• Benny Lewis

      I’m glad you’re proud of what you’ve achieved. Personally, I wouldn’t call an entirely comprehension based focus (which is always much easier when you have similar languages) “professional level”, achievable within 6 weeks and especially by the method you described.

      Are you really translating? I would only do that in languages that I’ve worked as an engineer or other professional in, with experience using the language in that domain, since interacting with the language gives you things that are simply not possible by reading/listening alone. As long as you are honest about your experience in the language to your clients!

      But if you are doing it for the enjoyment factor then being able to read in other languages will of course allow you to read wonderful books in Portuguese too. Jô Soares is my favourite Brazilian writer, and I can highly recommend “O xangô de Baker Street” as a fun read.

      • Michael Ashley

        Hi Benny. Yes, I am a full-time professional translator. In fact, I am a certified editor for a major translation company (meaning they entrust me to verify, correct, and improve the work of other translators). I am certified by them to edit translations from French, Spanish, and Italian into English.

        For translation, thorough comprehension of the source material is a must, but I find that subject area knowledge, research ability, and above all, the ability to write professional quality prose in your native language is equally important. I have varied interests that I pursue passionately in all of my languages, and I always review the source documents before accepting an assignment to make sure that I’m comfortable translating them, and I stick to subject matter that I know well. (For instance, I would never think of taking on an engineering assignment.)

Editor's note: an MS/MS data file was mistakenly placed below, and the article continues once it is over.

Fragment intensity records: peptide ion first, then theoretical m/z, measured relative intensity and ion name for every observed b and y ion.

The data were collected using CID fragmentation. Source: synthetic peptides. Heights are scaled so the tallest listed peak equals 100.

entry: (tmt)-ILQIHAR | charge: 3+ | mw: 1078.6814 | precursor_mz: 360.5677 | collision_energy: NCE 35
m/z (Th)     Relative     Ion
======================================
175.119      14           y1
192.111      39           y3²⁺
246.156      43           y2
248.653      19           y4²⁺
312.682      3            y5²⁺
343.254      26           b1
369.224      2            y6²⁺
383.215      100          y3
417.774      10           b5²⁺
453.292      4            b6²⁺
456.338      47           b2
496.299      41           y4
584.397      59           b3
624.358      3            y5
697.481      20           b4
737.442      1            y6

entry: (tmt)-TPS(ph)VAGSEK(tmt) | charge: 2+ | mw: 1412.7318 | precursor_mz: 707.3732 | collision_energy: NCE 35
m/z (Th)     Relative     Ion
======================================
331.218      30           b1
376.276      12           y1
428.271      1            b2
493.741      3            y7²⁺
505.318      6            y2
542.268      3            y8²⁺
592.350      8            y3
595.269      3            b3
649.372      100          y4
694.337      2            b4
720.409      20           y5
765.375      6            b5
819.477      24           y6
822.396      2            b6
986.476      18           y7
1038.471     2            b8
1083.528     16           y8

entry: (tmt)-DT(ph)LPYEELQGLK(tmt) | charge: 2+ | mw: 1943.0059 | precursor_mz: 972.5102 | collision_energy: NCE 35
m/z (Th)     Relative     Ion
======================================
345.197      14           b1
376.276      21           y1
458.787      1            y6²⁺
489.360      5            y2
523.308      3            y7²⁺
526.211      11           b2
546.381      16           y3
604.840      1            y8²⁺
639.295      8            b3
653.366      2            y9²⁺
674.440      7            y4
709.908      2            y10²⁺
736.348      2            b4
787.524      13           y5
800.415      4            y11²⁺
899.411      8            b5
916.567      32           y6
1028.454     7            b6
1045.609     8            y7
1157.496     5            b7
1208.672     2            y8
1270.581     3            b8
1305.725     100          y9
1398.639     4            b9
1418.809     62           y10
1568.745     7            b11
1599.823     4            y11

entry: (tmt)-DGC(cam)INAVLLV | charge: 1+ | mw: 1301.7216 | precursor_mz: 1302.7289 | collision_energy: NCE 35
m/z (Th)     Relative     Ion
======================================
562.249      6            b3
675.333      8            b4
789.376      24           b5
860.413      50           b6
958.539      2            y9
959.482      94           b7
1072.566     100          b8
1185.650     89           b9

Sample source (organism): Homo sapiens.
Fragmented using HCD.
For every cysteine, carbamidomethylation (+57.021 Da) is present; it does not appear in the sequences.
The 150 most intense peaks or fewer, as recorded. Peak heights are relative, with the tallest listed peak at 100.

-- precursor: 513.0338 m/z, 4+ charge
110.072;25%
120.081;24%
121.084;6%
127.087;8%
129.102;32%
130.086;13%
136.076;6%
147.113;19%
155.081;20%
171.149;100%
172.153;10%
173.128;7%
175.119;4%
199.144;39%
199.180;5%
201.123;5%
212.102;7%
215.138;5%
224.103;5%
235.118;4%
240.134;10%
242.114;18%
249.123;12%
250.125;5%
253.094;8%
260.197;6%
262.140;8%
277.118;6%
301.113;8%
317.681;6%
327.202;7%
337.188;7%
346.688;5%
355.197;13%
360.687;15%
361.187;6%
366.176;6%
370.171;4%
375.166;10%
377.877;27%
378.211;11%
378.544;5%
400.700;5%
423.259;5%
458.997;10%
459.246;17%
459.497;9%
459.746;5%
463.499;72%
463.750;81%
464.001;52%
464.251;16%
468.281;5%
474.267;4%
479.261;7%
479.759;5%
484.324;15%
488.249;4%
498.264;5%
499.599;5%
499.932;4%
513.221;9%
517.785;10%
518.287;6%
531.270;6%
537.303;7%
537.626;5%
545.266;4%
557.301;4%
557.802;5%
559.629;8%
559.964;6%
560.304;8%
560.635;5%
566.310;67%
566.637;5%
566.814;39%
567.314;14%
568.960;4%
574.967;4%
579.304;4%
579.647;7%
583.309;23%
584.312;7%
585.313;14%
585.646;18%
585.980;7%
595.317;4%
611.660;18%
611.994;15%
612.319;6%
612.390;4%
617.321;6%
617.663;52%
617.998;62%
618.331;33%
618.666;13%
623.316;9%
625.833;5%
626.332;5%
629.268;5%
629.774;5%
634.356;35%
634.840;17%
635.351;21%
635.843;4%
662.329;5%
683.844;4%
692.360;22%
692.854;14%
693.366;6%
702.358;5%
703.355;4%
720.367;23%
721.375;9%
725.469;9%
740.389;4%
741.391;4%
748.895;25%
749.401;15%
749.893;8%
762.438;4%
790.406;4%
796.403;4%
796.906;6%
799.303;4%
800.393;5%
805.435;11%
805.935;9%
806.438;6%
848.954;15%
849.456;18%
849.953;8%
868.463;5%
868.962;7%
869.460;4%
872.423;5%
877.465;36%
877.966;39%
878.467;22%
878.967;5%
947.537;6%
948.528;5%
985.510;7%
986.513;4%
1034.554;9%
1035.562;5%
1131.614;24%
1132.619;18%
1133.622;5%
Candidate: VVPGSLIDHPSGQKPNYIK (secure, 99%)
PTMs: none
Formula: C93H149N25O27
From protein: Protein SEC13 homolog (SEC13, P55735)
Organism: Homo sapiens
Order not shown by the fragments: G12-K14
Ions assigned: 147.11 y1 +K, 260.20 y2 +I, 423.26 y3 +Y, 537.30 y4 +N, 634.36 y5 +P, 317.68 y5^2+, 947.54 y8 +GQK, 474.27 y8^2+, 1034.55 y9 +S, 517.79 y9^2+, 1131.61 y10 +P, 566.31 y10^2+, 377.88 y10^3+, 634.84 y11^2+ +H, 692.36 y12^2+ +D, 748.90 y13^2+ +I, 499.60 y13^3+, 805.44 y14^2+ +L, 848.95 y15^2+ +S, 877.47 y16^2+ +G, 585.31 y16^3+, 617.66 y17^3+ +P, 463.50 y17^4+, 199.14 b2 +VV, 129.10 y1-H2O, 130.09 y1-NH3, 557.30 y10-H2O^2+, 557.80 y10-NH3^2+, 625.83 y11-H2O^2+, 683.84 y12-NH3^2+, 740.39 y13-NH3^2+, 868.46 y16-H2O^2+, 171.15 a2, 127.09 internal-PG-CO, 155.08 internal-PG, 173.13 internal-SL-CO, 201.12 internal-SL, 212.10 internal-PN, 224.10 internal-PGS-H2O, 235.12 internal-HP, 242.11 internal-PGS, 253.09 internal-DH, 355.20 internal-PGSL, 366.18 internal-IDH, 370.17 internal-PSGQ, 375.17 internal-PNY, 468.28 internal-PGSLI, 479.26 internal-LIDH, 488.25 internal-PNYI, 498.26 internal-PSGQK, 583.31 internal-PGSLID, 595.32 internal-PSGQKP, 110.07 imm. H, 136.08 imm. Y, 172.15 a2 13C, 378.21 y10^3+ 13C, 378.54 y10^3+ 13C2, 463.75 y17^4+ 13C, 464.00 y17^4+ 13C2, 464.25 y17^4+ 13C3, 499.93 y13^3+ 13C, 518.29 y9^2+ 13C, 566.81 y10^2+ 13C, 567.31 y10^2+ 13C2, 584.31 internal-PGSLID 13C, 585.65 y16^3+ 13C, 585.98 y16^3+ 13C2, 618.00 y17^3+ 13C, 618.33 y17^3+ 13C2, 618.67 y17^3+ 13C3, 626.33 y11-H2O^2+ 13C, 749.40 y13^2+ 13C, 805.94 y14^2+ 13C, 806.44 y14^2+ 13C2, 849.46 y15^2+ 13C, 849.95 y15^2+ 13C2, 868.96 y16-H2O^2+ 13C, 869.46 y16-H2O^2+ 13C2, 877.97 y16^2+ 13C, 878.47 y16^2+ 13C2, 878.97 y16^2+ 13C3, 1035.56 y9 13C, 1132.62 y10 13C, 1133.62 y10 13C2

It is true, when I first started translating from Italian, it took a lot more work and more research to make sure I had everything right. That meant I had to make sure I had enough time (and, of course, since translators are paid by the word, the amount I made hourly was less, but then again, I was getting paid to improve my language skills). Of course, I have been working in Italian for years now, so I’m very comfortable with this language pair.

        For translation, a high level of comprehension is the key and the ability to express yourself actively in the language is a much less pressing matter, so I find input based methods to be ideal for my needs.

        Thank you for your Portuguese literature recommendations. I will definitely put them on the reading list when I get started learning Portuguese this summer.

    • Dawid

      Hi Michael. I enjoyed your comment :) Your method is very similar to one which famous archeologist called Schliemann used, did You know that? :)

      If I have some contact to You I would ask You to tell me more details of Your experience :)
      Maybe you could just tell right here, what were you doing after that 6 months period? It was just 6 months and so soon you started translating?

      Best wishes in portuguese!.

  • Stef De Langhe

    I am lucky that I live in country with 3 official languages (Belgium = Nederlands + Français + Deutsch) which were also taught in secondary school. And English too of course…

    Nice steps to get into language learning. The bad from my point was that I felt disencouraged by teachers. My grades were not always great, which means I don’t know the language…